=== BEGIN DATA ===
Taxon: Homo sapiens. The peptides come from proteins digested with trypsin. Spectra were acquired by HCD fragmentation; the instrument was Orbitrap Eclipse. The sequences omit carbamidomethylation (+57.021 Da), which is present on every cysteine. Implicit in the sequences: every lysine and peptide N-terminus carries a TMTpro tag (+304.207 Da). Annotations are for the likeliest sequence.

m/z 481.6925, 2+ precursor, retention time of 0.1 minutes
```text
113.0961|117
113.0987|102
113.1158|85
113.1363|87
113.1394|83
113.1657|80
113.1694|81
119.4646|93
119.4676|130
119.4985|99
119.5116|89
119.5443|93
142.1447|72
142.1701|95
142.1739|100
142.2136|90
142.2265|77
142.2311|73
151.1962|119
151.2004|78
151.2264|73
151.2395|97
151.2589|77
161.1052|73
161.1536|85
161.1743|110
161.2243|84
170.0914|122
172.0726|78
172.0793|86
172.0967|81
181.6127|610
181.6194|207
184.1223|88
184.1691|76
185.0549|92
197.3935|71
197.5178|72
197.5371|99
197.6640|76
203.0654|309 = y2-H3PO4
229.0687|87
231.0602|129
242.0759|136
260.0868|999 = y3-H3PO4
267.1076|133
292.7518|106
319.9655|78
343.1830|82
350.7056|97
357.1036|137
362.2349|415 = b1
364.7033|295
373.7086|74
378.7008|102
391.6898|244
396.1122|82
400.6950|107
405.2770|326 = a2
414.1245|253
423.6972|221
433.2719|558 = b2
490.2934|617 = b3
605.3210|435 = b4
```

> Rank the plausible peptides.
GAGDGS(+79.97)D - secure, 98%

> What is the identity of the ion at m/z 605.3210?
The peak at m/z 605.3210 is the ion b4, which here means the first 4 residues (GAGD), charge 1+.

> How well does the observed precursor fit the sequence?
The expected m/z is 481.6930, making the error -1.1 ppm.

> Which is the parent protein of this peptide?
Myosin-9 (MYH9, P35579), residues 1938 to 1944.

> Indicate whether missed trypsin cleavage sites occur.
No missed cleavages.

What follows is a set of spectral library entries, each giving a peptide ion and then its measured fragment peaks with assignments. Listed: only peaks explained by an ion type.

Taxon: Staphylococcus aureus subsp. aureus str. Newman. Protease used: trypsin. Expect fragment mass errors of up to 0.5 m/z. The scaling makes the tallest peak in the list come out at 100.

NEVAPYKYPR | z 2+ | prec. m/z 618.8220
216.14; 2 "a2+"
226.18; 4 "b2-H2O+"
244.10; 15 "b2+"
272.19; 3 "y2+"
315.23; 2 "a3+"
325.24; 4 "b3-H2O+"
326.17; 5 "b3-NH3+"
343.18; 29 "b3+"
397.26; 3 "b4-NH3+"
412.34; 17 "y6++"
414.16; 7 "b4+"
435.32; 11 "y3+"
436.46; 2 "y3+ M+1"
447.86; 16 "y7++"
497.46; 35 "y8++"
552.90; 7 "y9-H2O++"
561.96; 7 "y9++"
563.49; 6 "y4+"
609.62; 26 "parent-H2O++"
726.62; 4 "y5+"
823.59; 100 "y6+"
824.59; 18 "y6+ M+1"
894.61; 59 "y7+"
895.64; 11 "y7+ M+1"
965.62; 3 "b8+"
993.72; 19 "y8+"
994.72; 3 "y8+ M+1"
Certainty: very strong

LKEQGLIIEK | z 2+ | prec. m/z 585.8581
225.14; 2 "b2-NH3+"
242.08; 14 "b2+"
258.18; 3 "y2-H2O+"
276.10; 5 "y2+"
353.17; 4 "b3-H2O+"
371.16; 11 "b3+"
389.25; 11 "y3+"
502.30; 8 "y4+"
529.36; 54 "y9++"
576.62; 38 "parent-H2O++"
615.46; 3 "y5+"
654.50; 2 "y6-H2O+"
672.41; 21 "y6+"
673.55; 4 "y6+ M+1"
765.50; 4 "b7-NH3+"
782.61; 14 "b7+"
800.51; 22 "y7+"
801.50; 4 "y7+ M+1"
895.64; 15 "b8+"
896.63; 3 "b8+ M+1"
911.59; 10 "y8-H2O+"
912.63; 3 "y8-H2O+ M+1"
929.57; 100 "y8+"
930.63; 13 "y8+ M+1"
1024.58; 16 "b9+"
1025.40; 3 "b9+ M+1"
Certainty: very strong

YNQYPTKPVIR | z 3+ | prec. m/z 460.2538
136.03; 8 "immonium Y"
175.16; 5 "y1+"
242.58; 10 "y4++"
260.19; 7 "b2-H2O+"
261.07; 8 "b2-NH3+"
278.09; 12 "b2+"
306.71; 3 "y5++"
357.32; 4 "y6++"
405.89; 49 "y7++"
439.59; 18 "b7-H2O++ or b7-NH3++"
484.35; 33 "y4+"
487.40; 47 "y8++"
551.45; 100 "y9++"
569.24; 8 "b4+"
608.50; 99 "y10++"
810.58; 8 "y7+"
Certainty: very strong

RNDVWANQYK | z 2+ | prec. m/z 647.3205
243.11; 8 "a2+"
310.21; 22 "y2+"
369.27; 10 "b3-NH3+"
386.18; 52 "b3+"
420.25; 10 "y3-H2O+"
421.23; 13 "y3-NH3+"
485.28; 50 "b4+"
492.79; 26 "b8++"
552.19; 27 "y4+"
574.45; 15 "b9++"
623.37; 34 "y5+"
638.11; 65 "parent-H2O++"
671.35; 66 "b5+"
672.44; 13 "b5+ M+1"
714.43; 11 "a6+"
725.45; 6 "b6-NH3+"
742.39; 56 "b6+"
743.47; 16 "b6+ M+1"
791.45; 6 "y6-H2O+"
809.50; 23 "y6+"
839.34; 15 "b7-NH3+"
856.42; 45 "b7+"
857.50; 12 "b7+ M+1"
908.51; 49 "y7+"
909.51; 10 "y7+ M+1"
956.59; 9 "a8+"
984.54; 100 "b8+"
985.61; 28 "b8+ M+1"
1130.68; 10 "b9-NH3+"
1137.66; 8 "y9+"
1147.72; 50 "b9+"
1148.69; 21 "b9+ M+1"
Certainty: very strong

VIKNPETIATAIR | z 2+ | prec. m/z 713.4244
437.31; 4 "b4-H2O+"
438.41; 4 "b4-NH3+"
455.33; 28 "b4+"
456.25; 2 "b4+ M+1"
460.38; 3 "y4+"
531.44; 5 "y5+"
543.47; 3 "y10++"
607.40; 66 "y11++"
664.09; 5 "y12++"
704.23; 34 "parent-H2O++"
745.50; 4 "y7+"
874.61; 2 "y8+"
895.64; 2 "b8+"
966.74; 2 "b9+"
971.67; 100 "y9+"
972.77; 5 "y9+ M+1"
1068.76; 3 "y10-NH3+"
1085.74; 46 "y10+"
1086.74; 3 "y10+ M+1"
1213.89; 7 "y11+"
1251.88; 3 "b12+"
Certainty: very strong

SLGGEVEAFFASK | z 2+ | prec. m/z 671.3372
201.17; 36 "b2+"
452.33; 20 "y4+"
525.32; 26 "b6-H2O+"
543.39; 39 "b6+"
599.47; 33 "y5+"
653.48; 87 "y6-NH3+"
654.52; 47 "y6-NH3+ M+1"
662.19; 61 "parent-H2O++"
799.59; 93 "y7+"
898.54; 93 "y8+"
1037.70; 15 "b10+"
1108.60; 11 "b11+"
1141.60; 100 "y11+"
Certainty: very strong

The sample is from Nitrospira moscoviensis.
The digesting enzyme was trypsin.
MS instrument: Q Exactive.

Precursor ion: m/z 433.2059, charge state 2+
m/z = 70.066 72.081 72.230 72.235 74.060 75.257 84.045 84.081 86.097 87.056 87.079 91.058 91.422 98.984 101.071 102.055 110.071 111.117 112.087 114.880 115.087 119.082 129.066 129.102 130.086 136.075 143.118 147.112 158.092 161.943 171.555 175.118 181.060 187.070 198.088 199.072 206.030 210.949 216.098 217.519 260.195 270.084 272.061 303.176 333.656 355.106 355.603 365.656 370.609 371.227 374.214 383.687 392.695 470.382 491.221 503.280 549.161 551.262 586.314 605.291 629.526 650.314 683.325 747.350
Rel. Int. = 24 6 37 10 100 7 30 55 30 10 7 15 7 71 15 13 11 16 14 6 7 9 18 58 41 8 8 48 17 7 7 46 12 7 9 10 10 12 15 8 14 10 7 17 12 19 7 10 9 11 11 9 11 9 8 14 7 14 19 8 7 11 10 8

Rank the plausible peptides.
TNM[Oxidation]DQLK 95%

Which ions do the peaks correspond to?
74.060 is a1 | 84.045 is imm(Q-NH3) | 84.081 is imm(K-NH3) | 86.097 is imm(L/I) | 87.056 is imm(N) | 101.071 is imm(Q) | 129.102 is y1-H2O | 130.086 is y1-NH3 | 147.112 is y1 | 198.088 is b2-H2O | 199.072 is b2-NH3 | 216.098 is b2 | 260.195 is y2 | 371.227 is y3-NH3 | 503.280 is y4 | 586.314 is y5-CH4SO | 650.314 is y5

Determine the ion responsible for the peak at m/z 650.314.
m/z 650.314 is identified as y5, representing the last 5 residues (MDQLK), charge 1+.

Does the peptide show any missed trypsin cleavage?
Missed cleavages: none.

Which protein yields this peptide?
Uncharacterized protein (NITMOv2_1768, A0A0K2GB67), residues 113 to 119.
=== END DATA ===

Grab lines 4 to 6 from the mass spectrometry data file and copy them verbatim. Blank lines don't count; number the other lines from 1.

113.0961|117
113.0987|102
113.1158|85